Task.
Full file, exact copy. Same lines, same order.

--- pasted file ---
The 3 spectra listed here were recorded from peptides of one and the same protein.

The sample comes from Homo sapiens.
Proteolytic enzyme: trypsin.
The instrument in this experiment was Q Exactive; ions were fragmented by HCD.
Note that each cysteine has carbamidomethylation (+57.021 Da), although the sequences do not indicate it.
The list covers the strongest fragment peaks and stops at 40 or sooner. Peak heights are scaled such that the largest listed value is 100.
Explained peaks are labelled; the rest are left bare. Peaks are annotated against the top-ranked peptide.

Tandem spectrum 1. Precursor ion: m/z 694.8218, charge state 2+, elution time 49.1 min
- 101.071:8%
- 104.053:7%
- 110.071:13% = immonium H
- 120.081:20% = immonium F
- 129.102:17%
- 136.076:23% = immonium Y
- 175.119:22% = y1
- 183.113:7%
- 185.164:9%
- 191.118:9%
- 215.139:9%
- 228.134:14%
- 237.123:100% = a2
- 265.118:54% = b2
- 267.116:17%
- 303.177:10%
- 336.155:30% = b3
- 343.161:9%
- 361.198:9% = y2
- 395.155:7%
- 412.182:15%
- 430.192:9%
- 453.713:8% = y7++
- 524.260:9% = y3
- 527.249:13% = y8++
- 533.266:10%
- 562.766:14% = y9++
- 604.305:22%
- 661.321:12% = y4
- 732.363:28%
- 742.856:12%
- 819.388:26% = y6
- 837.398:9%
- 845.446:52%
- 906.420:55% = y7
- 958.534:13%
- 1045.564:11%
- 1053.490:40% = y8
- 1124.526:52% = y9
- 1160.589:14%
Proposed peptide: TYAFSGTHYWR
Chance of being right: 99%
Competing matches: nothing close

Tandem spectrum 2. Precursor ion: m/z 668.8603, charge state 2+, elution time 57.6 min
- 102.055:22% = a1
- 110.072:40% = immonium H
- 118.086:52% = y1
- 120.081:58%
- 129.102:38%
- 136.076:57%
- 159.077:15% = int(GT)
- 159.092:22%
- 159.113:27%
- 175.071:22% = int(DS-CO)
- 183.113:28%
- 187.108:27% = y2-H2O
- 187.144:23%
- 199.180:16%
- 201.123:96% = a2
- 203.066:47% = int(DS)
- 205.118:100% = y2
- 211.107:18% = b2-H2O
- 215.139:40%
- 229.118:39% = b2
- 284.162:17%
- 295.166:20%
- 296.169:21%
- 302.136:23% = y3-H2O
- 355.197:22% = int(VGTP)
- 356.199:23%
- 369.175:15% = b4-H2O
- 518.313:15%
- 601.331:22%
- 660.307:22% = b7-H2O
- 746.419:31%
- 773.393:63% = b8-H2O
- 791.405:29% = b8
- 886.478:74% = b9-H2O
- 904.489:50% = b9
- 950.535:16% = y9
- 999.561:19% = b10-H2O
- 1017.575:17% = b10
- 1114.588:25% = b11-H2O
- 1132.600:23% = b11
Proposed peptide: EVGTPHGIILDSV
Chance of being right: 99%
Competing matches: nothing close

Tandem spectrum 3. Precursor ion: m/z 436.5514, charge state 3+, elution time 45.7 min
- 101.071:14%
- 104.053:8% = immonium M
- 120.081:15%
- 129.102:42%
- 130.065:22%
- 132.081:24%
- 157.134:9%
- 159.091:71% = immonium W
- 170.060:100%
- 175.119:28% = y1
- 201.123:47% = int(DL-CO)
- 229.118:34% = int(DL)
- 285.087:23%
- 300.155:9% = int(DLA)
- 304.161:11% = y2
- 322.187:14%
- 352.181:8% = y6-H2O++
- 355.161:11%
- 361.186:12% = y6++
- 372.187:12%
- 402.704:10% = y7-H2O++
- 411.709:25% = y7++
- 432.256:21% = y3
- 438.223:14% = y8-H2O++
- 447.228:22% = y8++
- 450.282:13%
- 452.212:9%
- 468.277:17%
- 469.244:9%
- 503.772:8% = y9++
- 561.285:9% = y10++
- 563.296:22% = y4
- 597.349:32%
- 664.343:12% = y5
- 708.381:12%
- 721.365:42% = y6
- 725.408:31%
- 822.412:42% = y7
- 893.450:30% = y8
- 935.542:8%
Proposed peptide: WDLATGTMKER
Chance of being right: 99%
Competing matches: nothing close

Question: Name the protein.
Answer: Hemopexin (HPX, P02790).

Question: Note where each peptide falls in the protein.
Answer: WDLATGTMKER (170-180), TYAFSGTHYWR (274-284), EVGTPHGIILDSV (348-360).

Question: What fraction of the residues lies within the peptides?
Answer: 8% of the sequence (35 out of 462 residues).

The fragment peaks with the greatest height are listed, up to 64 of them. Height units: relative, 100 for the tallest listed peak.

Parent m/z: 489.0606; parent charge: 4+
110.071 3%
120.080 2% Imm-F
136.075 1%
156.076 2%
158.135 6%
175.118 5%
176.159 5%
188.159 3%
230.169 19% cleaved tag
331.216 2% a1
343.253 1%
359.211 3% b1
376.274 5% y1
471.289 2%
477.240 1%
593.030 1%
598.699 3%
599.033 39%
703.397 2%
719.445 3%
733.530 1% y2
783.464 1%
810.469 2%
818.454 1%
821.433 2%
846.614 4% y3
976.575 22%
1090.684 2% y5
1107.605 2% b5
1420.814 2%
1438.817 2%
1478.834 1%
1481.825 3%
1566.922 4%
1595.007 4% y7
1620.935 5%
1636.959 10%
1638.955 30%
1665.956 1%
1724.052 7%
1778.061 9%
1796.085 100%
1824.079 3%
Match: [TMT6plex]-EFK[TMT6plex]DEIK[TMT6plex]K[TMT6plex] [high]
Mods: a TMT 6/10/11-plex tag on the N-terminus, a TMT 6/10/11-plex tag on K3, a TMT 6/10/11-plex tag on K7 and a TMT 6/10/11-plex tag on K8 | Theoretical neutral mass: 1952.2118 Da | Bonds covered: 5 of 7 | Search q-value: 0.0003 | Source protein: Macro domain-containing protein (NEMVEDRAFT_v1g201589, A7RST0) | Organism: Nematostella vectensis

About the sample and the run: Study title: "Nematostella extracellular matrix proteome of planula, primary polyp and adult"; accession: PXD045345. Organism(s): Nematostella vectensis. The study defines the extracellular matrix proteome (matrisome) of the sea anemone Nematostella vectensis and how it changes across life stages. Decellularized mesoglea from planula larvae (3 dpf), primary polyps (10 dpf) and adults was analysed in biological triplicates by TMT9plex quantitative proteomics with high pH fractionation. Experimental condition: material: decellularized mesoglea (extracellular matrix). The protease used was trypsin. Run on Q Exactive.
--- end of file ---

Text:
The 3 spectra listed here were recorded from peptides of one and the same protein.

The sample comes from Homo sapiens.
Proteolytic enzyme: trypsin.
The instrument in this experiment was Q Exactive; ions were fragmented by HCD.
Note that each cysteine has carbamidomethylation (+57.021 Da), although the sequences do not indicate it.
The list covers the strongest fragment peaks and stops at 40 or sooner. Peak heights are scaled such that the largest listed value is 100.
Explained peaks are labelled; the rest are left bare. Peaks are annotated against the top-ranked peptide.

Tandem spectrum 1. Precursor ion: m/z 694.8218, charge state 2+, elution time 49.1 min
- 101.071:8%
- 104.053:7%
- 110.071:13% = immonium H
- 120.081:20% = immonium F
- 129.102:17%
- 136.076:23% = immonium Y
- 175.119:22% = y1
- 183.113:7%
- 185.164:9%
- 191.118:9%
- 215.139:9%
- 228.134:14%
- 237.123:100% = a2
- 265.118:54% = b2
- 267.116:17%
- 303.177:10%
- 336.155:30% = b3
- 343.161:9%
- 361.198:9% = y2
- 395.155:7%
- 412.182:15%
- 430.192:9%
- 453.713:8% = y7++
- 524.260:9% = y3
- 527.249:13% = y8++
- 533.266:10%
- 562.766:14% = y9++
- 604.305:22%
- 661.321:12% = y4
- 732.363:28%
- 742.856:12%
- 819.388:26% = y6
- 837.398:9%
- 845.446:52%
- 906.420:55% = y7
- 958.534:13%
- 1045.564:11%
- 1053.490:40% = y8
- 1124.526:52% = y9
- 1160.589:14%
Proposed peptide: TYAFSGTHYWR
Chance of being right: 99%
Competing matches: nothing close

Tandem spectrum 2. Precursor ion: m/z 668.8603, charge state 2+, elution time 57.6 min
- 102.055:22% = a1
- 110.072:40% = immonium H
- 118.086:52% = y1
- 120.081:58%
- 129.102:38%
- 136.076:57%
- 159.077:15% = int(GT)
- 159.092:22%
- 159.113:27%
- 175.071:22% = int(DS-CO)
- 183.113:28%
- 187.108:27% = y2-H2O
- 187.144:23%
- 199.180:16%
- 201.123:96% = a2
- 203.066:47% = int(DS)
- 205.118:100% = y2
- 211.107:18% = b2-H2O
- 215.139:40%
- 229.118:39% = b2
- 284.162:17%
- 295.166:20%
- 296.169:21%
- 302.136:23% = y3-H2O
- 355.197:22% = int(VGTP)
- 356.199:23%
- 369.175:15% = b4-H2O
- 518.313:15%
- 601.331:22%
- 660.307:22% = b7-H2O
- 746.419:31%
- 773.393:63% = b8-H2O
- 791.405:29% = b8
- 886.478:74% = b9-H2O
- 904.489:50% = b9
- 950.535:16% = y9
- 999.561:19% = b10-H2O
- 1017.575:17% = b10
- 1114.588:25% = b11-H2O
- 1132.600:23% = b11
Proposed peptide: EVGTPHGIILDSV
Chance of being right: 99%
Competing matches: nothing close

Tandem spectrum 3. Precursor ion: m/z 436.5514, charge state 3+, elution time 45.7 min
- 101.071:14%
- 104.053:8% = immonium M
- 120.081:15%
- 129.102:42%
- 130.065:22%
- 132.081:24%
- 157.134:9%
- 159.091:71% = immonium W
- 170.060:100%
- 175.119:28% = y1
- 201.123:47% = int(DL-CO)
- 229.118:34% = int(DL)
- 285.087:23%
- 300.155:9% = int(DLA)
- 304.161:11% = y2
- 322.187:14%
- 352.181:8% = y6-H2O++
- 355.161:11%
- 361.186:12% = y6++
- 372.187:12%
- 402.704:10% = y7-H2O++
- 411.709:25% = y7++
- 432.256:21% = y3
- 438.223:14% = y8-H2O++
- 447.228:22% = y8++
- 450.282:13%
- 452.212:9%
- 468.277:17%
- 469.244:9%
- 503.772:8% = y9++
- 561.285:9% = y10++
- 563.296:22% = y4
- 597.349:32%
- 664.343:12% = y5
- 708.381:12%
- 721.365:42% = y6
- 725.408:31%
- 822.412:42% = y7
- 893.450:30% = y8
- 935.542:8%
Proposed peptide: WDLATGTMKER
Chance of being right: 99%
Competing matches: nothing close

Question: Name the protein.
Answer: Hemopexin (HPX, P02790).

Question: Note where each peptide falls in the protein.
Answer: WDLATGTMKER (170-180), TYAFSGTHYWR (274-284), EVGTPHGIILDSV (348-360).

Question: What fraction of the residues lies within the peptides?
Answer: 8% of the sequence (35 out of 462 residues).

The fragment peaks with the greatest height are listed, up to 64 of them. Height units: relative, 100 for the tallest listed peak.

Parent m/z: 489.0606; parent charge: 4+
110.071 3%
120.080 2% Imm-F
136.075 1%
156.076 2%
158.135 6%
175.118 5%
176.159 5%
188.159 3%
230.169 19% cleaved tag
331.216 2% a1
343.253 1%
359.211 3% b1
376.274 5% y1
471.289 2%
477.240 1%
593.030 1%
598.699 3%
599.033 39%
703.397 2%
719.445 3%
733.530 1% y2
783.464 1%
810.469 2%
818.454 1%
821.433 2%
846.614 4% y3
976.575 22%
1090.684 2% y5
1107.605 2% b5
1420.814 2%
1438.817 2%
1478.834 1%
1481.825 3%
1566.922 4%
1595.007 4% y7
1620.935 5%
1636.959 10%
1638.955 30%
1665.956 1%
1724.052 7%
1778.061 9%
1796.085 100%
1824.079 3%
Match: [TMT6plex]-EFK[TMT6plex]DEIK[TMT6plex]K[TMT6plex] [high]
Mods: a TMT 6/10/11-plex tag on the N-terminus, a TMT 6/10/11-plex tag on K3, a TMT 6/10/11-plex tag on K7 and a TMT 6/10/11-plex tag on K8 | Theoretical neutral mass: 1952.2118 Da | Bonds covered: 5 of 7 | Search q-value: 0.0003 | Source protein: Macro domain-containing protein (NEMVEDRAFT_v1g201589, A7RST0) | Organism: Nematostella vectensis

About the sample and the run: Study title: "Nematostella extracellular matrix proteome of planula, primary polyp and adult"; accession: PXD045345. Organism(s): Nematostella vectensis. The study defines the extracellular matrix proteome (matrisome) of the sea anemone Nematostella vectensis and how it changes across life stages. Decellularized mesoglea from planula larvae (3 dpf), primary polyps (10 dpf) and adults was analysed in biological triplicates by TMT9plex quantitative proteomics with high pH fractionation. Experimental condition: material: decellularized mesoglea (extracellular matrix). The protease used was trypsin. Run on Q Exactive.